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Clint Frazier, the Yankees, and unnecessary criticism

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Red Thunder brings fun to the Yankees. Don’t take that away from us.

MLB: New York Yankees at Houston Astros Shanna Lockwood-USA TODAY Sports

The Yankees called up top prospect Clint Frazier on Saturday night. To the surprise of no one, his promotion provoked a number of inconsequential stories. The collective focus of the national media outlets zeroed in on Frazier’s personality and the way he carries himself off the field. Sure, there’s the occasional mention of his electric bat speed or impressive power, but most of the conversation centers on attitude.

This coverage isn’t new for Frazier. He’s dealt with it since arriving after the Andrew Miller trade last July. First there was criticism over his social media use, followed by a mountain of articles over the length of his hair and the Yankees’ grooming policy. Plus, who could forget the erroneous story spread by Suzyn Waldman that Frazier asked for Mickey Mantle’s retired number.

The takes didn’t get much following his call-up. For example, Kevin Kernan of the New York Post for wrote this a few hours after news of Frazier’s promotion broke:

Frazier is one of a kind and that is a good thing, but he will join a club that is playing together, and that must continue.

If Frazier just follows Aaron Judge’s lead, he will have no problem.

Judge sets the tone for this team in every way and Friday night Judge reached base safely for the 32nd consecutive game, tying the longest such streak in the majors this season.

Ah, yes, just do everything like Judge, the towering superstar and early MVP candidate. The interesting part of this quote, however, is its aim. Kernan alluded to Judge’s performance, but what he’s really after is his personality. They love his quiet confidence, his leadership, the way he never says anything controversial. On more than one occasion, the national media has compared Judge to Derek Jeter. They want Frazier follow that lead.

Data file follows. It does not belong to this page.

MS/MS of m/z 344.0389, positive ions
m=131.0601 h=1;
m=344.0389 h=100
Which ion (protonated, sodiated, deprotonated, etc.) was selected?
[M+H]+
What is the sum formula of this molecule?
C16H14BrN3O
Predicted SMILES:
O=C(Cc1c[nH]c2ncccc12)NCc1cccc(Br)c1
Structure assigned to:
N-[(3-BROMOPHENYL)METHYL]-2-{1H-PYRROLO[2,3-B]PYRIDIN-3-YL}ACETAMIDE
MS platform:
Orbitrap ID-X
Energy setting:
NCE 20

Pinstripe Alley’s Greg Kirkland recently pointed out the hilarity in reporters lauding Jeter with praise. After all, they frequently complained that he gave them nothing with which to work. Christian Red of the New York Daily News relayed that he “...perfected the art of the non-answer in media interviews during his 20-year baseball career with the Yankees, never divulging too much nor treading near anything the slightest bit controversial.”

Fans aren’t immune to harsh generalizations of Frazier either. Take a quick look through Twitter or in the comment section. There are plenty of posts questioning his maturity. Some believe that his prospect stock has fallen accordingly. Allow me to say that it has not.

The levels of criticism that Frazier generates is mind-boggling. With his bat speed and charisma, he should be a superstar, a folk hero even. Instead, some people prefer the vanilla corporate blandness of the Yankees organization. The constant shellacking he receives is especially unfair considering he’s a generous young man with great character. It’s okay for players to break out of the boring mold, show some personality, and have fun. Baseball is a game after all.

Perhaps his impressive play will change some minds. He hit a rocket of a double and a laser home run during his debut. If he performs, fans will come along. There’s no doubt about that. It’s just a shame that so much time was wasted criticizing him for his personality.